November 28, 2020

Rural Women Digging Deep

Furthering education through local support

By Morgan Ball, ISUEO WIA Student Program Assistant

As an underserved audience women are taking matters into their own hands. Iowa State University Extension and Outreach county coordinators- are recognizing the need for additional agriculture education for farm women through local extension programs. Rural Women of North Iowa is a new program designed to meet this growing need. It was developed after a national Annie’s Project course was conducted through a partnership between Palo Alto and Emmet County.

Annie’s Project is dedicated to strengthening women’s roles in the modern farm enterprise. Traditionally participants in Annie’s Project meet for six sessions. The course teaches problem solving, record keeping, and decision-making skills.

Britney Rosburg and Angie Strohman are planning and preparing the meetings for Rural Women of North Iowa. “We were inspired by Annie’s Project and Managing for Today and Tomorrow to create Rural Women of North Iowa because of the success they had throughout the county,” Rosburg states, “Through the evaluations and conversations the participants expressed interest in attending future educational programs for women involved in agriculture. There were some topics the ladies wanted to decipher more, such as agronomy. Women are very much involved in agriculture as professionals and in their operations.”

Nicole Tifft, a participant in Rural Women of North Iowa, currently owns 40 cow/calf pairs with her brother and helps her parents raise 600 acres of corn and soybeans. Nicole graduated from Annie’s Project six years ago and was motivated to dig deeper. “Anytime there is an opportunity for me to further my agricultural knowledge and network in the industry, I find that extremely valuable to my future in ag.”

The first Rural Women of North Iowa Meeting had eight participants from Palo Alto and Emmet County. Britney and Angie expect the program to grow as they move forward, “We hope to increase the attendance at future events and will cater to as many people and topics we can. Rosburg says, “We sent a survey out to past Annie’s Project participants asking them how often they wanted to meet, ideas for topics, and times to hold the program. Our decisions for topics are based off the responses we received.”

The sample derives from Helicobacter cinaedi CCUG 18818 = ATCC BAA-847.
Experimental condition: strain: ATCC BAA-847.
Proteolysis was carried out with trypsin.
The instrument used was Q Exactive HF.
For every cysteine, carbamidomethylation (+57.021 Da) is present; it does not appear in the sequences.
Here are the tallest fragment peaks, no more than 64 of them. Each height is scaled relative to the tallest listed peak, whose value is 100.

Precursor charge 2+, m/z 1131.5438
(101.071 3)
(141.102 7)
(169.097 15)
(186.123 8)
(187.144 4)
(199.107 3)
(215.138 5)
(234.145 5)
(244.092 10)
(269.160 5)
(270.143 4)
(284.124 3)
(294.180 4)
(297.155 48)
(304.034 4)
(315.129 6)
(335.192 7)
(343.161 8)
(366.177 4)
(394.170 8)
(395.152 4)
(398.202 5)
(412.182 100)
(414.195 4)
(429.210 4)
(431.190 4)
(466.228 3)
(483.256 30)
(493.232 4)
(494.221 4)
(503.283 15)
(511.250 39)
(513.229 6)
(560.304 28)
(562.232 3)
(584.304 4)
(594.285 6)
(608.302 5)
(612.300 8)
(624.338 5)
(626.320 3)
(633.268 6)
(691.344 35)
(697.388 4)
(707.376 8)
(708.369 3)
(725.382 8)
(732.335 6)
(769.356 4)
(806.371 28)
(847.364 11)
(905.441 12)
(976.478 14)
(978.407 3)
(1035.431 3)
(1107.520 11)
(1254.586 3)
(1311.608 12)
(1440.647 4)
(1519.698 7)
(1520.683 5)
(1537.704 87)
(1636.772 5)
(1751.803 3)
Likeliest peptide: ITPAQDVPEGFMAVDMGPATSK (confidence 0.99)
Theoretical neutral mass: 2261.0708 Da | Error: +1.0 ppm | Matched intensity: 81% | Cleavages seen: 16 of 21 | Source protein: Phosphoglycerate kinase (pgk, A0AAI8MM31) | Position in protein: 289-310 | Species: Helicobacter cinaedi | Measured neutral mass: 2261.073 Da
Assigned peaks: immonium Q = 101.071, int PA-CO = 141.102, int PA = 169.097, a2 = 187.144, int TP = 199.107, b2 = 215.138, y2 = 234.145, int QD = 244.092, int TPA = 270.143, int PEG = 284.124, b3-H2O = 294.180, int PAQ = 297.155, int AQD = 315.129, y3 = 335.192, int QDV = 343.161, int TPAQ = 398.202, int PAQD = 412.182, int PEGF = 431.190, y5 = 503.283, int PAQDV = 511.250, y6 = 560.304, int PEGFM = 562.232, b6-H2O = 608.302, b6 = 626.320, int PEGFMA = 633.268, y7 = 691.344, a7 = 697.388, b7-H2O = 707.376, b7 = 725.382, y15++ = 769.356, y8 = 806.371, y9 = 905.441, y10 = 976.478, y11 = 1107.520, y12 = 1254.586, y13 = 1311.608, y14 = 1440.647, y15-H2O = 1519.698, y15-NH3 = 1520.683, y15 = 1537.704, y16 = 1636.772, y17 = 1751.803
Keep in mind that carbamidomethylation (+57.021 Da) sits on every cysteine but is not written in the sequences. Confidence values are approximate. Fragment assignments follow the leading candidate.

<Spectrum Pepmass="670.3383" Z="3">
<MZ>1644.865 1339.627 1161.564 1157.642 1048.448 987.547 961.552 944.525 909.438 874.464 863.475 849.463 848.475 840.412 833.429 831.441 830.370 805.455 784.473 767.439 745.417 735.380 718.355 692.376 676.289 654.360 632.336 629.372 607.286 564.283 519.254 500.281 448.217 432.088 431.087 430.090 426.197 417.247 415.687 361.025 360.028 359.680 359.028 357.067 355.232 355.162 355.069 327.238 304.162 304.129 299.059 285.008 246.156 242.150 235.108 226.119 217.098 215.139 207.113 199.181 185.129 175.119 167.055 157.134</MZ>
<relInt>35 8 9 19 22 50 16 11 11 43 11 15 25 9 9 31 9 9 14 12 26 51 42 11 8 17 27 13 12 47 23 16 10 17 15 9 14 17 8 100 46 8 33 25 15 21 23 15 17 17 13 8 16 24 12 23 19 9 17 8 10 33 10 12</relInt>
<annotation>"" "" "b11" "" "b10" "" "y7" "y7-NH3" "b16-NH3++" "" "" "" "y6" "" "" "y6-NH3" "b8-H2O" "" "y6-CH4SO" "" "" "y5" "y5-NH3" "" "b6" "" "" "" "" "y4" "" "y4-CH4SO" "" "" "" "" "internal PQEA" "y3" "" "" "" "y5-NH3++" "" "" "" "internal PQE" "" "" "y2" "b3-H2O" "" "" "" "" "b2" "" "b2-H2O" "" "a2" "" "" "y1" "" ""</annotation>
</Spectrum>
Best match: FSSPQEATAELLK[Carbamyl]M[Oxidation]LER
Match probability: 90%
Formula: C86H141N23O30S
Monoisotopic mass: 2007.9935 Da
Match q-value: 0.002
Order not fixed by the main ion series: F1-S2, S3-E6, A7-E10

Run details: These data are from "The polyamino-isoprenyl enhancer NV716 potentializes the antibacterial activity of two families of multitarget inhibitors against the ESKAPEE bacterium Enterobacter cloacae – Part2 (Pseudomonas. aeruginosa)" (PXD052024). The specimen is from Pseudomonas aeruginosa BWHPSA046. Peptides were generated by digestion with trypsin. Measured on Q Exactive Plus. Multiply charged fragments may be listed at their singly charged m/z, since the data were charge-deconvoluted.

This year the counties plan to cover agronomy, marketing, and farm finances. “We will advertise each program so new participants can join. Participants can attend one or all events based on their interests. There is no age target, we reached out to FFA and college students in hope to have some of them attend future events,” Rosburg says. The guest for the winter meeting is Margi Guyler-Alaniz of FarmHer. Rural Women of North Iowa participants will have the opportunity to hear her story.

“I really liked the informal setting with both structured presentation and time to ask questions and address them as they come up, says Tiff, “I would like to see topics on grain marketing, cash rent agreements and land ownership. I truly enjoy the networking opportunity that Rural Women of North Iowa provides and the chance to expand my knowledge in the agriculture field.”

Women interested in participating in any of these programs can contact Britney Rosburg at or Angie Strohman at or call either Emmet or Palo Alto County ISU Extension and Outreach office.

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